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  • The Pastor as Public Theologian: Reclaiming a Lost Vision by Kevin J. Vanhoozer and Owen Strachan
  • HyeRan Kim-Cragg
Kevin J. Vanhoozer and Owen Strachan. The Pastor as Public Theologian: Reclaiming a Lost Vision. Grand Rapids, mi: Baker Academic, 2015. Pp. 221. Cloth, $26.99. isbn 978-0-8010-9771-3.

Kevin Vanhoozer and Owen Strachan lament the dichotomy between pastor and theologian, church and academy that has been prevalent among most church members and scholars in North America. They strongly contest that such a dichotomy has resulted in “an ugly ditch” (2) between theoretical and practical theological disciplines. After showcasing this problem in the introduction, Strachan retraces biblical understandings of the pastor in conjunction with roles of priest, king, and prophet in the Bible. He attempts to tap into the traditions and continues in reviewing how the church—from the early, through the medieval, to the modern era—has understood the identity and the role of [End Page 161] the pastor. Vanhoozer then seeks to mend the dichotomy by exploring the meanings of ministry in chapters 3 and 4. He clearly shows how arbitrary and unhelpful the compartmentalized theological disciplines are in providing wisdom that is required for fostering life-giving pastoral leadership. Vanhoozer characterizes pastors as artisans who perform their roles as evangelist, counsellor, catechist, liturgist, and apologist, as he examines biblical meanings that are associated with these roles. As a practical theologian who has written biblical commentaries and engaged in (systematic) theological research and writing, I welcome their call for ending “theological apartheid” (127).

It is laudable that the authors collaborated on this work out of a student–teacher relationship. They intentionally included the voices of pastors (albeit all are men) in order to offer concrete evidence of the pastor as public theologian lived out. The authors, along with these voices, have offered wisdom that today’s church and academy must heed in reclaiming the role of the pastor as public theologian. In a world that is becoming secularized, the role of the pastor as interpreter of the Word and the world has become more critical than ever. Since this ministering can be fulfilled only by connecting, in reading the Word and reading the world, the pastor must be in the public, as a part of her or his teaching office.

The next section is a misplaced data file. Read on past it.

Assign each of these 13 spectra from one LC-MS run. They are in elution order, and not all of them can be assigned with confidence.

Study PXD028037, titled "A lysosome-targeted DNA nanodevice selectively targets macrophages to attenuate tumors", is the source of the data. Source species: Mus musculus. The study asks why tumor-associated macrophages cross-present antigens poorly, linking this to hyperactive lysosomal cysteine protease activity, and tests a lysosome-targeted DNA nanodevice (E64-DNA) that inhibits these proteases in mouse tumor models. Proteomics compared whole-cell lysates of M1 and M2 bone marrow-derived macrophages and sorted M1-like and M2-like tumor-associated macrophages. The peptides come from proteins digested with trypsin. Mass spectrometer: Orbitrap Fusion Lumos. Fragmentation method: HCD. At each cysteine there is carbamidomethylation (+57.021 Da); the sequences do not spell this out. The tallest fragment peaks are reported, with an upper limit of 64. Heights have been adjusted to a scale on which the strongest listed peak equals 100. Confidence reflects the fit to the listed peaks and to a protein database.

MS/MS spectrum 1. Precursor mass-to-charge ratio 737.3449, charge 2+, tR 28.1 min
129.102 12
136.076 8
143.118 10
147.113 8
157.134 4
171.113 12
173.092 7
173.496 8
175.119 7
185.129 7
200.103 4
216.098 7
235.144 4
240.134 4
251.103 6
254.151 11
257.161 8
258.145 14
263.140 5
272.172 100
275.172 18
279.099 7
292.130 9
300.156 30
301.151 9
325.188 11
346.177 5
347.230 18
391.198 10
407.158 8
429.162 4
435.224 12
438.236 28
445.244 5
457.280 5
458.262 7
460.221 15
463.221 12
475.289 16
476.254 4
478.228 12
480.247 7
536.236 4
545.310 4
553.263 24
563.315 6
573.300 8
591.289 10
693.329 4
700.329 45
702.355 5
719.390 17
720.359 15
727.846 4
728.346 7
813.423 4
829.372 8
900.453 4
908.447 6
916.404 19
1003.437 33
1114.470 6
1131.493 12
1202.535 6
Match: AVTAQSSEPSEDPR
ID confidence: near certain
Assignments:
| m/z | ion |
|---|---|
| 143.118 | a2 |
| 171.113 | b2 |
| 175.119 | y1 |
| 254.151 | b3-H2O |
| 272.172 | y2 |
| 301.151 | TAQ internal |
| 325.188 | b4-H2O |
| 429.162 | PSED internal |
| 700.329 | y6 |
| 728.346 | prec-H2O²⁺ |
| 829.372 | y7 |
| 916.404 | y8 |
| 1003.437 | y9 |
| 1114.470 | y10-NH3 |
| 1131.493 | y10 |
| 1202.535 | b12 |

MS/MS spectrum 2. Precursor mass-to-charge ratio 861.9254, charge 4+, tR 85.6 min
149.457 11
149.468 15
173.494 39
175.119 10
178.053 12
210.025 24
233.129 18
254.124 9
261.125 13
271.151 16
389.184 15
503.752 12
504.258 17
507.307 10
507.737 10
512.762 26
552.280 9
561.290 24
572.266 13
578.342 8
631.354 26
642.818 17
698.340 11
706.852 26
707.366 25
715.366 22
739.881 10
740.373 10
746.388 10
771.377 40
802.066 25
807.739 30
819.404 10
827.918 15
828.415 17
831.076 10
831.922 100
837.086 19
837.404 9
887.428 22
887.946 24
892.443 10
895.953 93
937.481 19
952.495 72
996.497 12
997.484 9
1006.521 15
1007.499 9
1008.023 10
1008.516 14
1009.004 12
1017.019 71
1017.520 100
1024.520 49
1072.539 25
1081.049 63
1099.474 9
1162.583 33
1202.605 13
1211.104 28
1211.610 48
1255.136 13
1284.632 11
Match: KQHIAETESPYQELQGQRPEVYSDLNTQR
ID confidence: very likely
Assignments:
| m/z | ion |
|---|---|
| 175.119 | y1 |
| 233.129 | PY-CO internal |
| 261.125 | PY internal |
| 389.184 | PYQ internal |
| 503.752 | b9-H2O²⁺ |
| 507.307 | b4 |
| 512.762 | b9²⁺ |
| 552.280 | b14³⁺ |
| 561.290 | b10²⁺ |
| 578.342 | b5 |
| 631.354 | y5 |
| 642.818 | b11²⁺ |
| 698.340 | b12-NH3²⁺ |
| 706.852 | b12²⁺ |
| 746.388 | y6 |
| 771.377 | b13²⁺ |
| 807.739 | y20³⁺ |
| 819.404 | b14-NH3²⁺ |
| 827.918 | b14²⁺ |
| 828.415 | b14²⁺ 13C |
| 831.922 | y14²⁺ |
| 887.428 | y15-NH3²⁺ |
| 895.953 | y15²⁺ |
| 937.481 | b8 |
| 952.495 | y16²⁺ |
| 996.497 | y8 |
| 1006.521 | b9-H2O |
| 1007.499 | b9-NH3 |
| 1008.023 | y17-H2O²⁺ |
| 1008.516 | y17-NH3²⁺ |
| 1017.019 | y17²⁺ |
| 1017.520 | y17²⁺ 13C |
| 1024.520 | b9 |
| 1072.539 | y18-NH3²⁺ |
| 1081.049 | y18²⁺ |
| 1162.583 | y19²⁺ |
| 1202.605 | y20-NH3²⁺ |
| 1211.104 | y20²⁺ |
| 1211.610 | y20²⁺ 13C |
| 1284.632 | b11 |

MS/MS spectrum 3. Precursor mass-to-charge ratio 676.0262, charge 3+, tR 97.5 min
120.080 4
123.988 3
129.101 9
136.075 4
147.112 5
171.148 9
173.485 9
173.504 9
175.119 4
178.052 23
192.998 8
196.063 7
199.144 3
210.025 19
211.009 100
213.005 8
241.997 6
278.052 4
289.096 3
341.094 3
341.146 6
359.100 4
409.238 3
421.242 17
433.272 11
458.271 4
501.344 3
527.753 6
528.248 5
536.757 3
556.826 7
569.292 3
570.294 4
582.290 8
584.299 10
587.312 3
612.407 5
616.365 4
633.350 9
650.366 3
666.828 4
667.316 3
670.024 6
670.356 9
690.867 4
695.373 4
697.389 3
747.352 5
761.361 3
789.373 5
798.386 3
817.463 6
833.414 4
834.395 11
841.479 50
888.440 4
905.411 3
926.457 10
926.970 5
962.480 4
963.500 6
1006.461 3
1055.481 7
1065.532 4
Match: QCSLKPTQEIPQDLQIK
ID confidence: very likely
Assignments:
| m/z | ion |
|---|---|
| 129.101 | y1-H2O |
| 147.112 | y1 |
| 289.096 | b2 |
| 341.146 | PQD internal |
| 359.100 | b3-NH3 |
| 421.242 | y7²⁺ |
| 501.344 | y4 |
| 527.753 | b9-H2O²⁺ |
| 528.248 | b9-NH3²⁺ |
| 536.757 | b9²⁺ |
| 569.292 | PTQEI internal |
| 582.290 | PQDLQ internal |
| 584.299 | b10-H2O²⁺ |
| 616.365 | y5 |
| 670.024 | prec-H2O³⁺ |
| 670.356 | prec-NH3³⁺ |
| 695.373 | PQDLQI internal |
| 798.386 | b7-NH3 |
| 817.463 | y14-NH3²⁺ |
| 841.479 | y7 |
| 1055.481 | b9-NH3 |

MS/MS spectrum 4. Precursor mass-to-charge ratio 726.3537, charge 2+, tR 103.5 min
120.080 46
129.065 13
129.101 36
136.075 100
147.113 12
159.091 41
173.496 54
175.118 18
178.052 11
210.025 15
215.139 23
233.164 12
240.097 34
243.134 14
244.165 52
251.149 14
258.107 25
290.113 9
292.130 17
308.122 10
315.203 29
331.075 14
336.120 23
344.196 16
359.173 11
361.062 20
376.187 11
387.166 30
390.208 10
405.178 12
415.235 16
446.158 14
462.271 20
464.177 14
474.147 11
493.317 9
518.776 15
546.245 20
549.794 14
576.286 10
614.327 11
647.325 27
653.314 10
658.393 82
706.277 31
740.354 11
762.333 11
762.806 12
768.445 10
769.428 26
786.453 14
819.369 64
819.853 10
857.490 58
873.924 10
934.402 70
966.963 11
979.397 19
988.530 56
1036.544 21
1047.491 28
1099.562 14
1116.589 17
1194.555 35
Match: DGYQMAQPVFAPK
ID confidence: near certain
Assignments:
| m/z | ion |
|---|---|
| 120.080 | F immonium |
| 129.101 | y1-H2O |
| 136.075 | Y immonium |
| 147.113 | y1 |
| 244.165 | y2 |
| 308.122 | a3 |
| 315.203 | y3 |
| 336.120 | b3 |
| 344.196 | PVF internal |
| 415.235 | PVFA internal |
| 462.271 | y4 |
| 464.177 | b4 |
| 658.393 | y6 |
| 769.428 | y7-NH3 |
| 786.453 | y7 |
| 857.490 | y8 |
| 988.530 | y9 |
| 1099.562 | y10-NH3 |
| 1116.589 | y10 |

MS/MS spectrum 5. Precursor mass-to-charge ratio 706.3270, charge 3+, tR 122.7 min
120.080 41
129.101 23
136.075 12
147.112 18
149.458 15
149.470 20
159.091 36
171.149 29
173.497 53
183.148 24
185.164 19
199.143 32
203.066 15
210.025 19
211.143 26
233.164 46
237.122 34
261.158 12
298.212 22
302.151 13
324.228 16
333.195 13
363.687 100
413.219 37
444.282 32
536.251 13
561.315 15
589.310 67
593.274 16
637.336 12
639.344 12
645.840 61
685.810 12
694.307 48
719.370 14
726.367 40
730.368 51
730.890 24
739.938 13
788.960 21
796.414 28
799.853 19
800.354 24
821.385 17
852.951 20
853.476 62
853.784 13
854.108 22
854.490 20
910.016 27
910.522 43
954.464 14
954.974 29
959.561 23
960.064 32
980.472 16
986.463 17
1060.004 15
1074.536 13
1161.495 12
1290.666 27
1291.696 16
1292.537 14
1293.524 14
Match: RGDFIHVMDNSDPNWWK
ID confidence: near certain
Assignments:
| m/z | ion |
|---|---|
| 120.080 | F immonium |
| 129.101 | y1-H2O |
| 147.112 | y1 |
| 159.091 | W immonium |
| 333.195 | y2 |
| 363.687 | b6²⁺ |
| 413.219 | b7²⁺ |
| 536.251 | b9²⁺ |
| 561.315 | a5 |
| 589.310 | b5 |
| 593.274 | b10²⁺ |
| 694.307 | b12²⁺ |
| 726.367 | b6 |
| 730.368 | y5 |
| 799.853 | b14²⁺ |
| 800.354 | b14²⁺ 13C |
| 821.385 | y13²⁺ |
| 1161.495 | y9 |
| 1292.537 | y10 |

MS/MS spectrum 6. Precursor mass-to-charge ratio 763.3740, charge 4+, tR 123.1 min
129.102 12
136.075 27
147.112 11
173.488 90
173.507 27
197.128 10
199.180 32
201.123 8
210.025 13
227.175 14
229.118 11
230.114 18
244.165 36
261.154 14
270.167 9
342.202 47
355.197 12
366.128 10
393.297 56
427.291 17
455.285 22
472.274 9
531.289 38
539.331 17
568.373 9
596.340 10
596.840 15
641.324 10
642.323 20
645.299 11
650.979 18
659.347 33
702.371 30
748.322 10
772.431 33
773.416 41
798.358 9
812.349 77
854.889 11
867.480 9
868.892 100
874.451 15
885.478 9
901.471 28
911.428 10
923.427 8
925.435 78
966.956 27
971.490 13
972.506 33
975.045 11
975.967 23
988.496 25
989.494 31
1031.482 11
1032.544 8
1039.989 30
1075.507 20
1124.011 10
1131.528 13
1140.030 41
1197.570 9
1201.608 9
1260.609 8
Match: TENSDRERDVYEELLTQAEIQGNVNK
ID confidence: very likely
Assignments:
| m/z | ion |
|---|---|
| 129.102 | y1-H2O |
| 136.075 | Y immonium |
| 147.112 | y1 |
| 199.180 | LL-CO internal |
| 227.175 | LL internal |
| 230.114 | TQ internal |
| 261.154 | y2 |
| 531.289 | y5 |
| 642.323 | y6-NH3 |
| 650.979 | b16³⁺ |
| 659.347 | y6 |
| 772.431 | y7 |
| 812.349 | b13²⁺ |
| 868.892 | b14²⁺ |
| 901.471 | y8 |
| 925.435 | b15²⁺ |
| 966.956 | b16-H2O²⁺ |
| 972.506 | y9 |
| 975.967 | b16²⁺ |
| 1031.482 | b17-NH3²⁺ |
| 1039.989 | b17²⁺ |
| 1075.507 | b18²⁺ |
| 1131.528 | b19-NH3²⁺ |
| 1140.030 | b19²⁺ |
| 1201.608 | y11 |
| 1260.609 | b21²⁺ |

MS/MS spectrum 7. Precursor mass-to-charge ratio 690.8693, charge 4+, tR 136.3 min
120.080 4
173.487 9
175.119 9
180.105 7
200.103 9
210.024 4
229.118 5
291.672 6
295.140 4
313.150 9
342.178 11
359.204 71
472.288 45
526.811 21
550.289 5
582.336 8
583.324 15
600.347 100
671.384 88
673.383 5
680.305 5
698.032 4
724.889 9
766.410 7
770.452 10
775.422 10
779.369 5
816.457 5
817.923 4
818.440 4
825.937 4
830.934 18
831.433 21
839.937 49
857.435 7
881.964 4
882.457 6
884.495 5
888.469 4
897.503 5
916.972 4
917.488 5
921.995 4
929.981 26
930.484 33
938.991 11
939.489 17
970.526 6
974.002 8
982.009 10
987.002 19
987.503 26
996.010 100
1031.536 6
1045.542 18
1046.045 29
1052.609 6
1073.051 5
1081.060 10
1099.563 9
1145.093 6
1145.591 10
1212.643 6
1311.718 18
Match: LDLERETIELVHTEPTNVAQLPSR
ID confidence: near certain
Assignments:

While the book successfully provides food for thought for pastors and those who train pastors, the book is not without flaws. To be honest, the book is problematic. It is unfortunate that Vanhoozer and Strachan consistently refer to the pastor as “he.” In an era where more women are entering ministry than men, and more churches are served by women than men in most mainline Protestant denominations, the reader questions whether they have misdiagnosed the current reality, certainly misreading the signs of the times. Are they speaking only to the churches that disallow women to be ordained? One may even wonder if they are aware that their use of masculine language (in naming God and the pastor) reinforces the privileging of male leadership and the dismissal of women’s roles in the church. While they contend that the “pastor is no more (or less) righteous than the people” (51), warning of the abuse of power (144), the reader questions if they indirectly imply that men are more righteous (if not more eligible) than women in carrying out the pastorate. Such a question is warranted because there are very few references to women scholars and theologians in the entire book. Their failure to include feminist and critical theological scholarship on the topic of the pastor makes their argument of pastor as public theologian less credible. Their strong diagnosis of Enlightenment dualistic ills between theory and practice and between church and academy have been investigated by feminist movements. Yet their failure to recognize and embrace feminist scholarship places their work in danger of being sexist, however unintentional it may be.

The other problem in this book is its confrontational attitude toward culture that belongs to the world as negative. Is the gospel against that culture? Here again there is a bias: when they refer to the Bible, it is totally appreciated, but when they refer to...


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pp. 161-162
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